Montreal home prices could rise 8.5% by end of year: real estate survey

“The market is starting to rise,” said Marc Lefrancois, a real estate broker for Royal LePage, speaking about the forecast for an 8.5% increase for housing prices in Greater Montreal during the fourth quarter of 2024. Gareth Madoc-Jones reports.

The price of a home in the greater Montreal area could increase by 8.5 per cent in the fourth quarter of this year, a recent market survey shows.

Real estate company Royal LePage says its forecast is based on a stronger-than-expected first quarter.

“We reviewed our forecast upward, basically because the market has shifted into gears much faster than it initially anticipated. I think people have started being attracted to the market as soon as they feel confident that rates will start to come down,” said Royal LePage commercial and residential broker Marc Lefrançois.

Lefrançois says several factors could explain the predicted surge, including an anticipated decrease in mortgage interest rates and a strong demand for homes with lower supply, partly linked to immigration.

“Canada, the policy last year, almost a million people were added to the tally,” the real estate broker told CityNews. “And that you have to have places to lodge these people. And if you’re not building enough, fast enough, basically, that just created demand. So that’s been in the case for the last six, seven years, even prior to the pandemic.”

The median price of a single-family home in Montreal is $553,000, according to the Quebec Professional Association of Real Estate Brokers – a five per cent increase in the first quarter of 2024 compared to the same period last year.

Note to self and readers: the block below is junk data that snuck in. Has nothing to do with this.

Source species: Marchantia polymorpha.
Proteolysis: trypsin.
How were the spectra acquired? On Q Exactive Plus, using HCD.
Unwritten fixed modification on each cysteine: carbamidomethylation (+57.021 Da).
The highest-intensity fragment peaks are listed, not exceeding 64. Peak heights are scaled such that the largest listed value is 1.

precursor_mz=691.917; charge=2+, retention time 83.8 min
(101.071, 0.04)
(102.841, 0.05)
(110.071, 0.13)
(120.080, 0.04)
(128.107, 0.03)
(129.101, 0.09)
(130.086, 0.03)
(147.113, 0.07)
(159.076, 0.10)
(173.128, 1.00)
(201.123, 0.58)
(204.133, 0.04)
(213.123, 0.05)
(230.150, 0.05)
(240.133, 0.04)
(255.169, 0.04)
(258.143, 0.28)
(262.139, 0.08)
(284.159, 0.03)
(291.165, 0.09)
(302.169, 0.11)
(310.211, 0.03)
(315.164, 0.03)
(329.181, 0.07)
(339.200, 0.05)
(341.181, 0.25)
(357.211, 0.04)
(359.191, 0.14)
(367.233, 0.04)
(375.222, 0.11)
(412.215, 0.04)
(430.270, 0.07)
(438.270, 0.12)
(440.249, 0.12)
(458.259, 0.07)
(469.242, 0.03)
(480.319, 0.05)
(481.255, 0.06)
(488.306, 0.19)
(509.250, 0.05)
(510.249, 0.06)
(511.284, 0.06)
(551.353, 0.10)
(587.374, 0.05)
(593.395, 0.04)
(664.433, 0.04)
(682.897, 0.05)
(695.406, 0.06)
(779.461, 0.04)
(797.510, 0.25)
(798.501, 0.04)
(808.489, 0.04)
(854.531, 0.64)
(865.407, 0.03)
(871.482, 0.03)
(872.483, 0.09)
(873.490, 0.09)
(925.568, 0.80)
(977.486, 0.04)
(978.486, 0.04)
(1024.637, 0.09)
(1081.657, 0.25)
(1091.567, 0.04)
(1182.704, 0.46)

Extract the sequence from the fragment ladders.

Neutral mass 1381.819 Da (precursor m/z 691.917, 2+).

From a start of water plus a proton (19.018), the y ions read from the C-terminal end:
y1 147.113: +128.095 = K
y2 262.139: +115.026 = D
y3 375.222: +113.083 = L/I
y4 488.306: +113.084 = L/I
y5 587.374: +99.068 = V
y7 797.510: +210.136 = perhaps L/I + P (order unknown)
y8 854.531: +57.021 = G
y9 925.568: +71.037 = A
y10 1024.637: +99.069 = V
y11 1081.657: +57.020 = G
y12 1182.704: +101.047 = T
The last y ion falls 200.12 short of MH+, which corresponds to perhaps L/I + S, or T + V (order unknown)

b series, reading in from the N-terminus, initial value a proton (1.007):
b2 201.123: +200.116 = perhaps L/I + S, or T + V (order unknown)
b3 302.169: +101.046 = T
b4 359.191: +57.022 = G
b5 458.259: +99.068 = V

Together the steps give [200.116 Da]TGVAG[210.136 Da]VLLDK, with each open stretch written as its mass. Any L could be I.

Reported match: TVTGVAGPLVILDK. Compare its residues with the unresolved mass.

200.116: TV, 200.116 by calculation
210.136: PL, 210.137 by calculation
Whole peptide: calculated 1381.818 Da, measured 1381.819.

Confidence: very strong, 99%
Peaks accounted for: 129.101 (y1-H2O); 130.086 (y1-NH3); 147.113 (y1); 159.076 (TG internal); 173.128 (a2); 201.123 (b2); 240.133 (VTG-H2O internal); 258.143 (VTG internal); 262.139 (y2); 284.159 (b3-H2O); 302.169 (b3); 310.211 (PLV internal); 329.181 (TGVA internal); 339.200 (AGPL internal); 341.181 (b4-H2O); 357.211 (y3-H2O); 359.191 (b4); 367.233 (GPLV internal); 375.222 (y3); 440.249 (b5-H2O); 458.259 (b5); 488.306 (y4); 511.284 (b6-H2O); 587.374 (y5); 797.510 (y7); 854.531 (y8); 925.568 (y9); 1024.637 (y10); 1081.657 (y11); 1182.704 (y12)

“Now in Montreal we’re seeing people have smaller homes looking to buy bigger homes,” Lefrançois said. the activity of homes above a million dollars in January, February this year versus the same period last year is up 70 percent. That’s a huge increase in activity.”

Here’s what some Montrealers had to say about the state of the real estate market in the city.

Will Neumuth: “Definitely disappointing to hear; an 8.5 per cent is not a small increase. So I don’t know, definitely disappointing to hear andnot the way I would hope things would go for this great city.”

Chinedu: “I actually don’t think it’s going to happen because there’s going to be a reduction in immigration and that’s going to help with the housing crisis we’re currently experiencing. And I think that’s going to help because once the immigration comes down, then there will be more housing available for everyone.”

Alex: “As a homeowner, not looking to buy, means higher taxes in the short term or in the medium term. So it’s not good for people looking to buy, but it’s not good for people already owning a property.”

Ghazel Abassalian: “I feel worried about it for myself and for people I know and for my kid who will be growing up and who’s four now, but will not stay four.”

Sarah Holmes: “It’s really disheartening, especially as somebody who’s getting older, looking shortly into the future of where am I going to buy property, and knowing that Montreal probably isn’t going to be someplace that’s in the realm of possibilities for me.”

Martin Breul: “The increase in house prices makes me feel kind of hopeless to ever own one. I’m a renter, I’m a grad student, I’m a researcher and yeah, I feel even in the best-case scenario outcomes of the education that I’m going through, I won’t be able to live in the neighbourhoods of my choice in this city. It’s crazy.”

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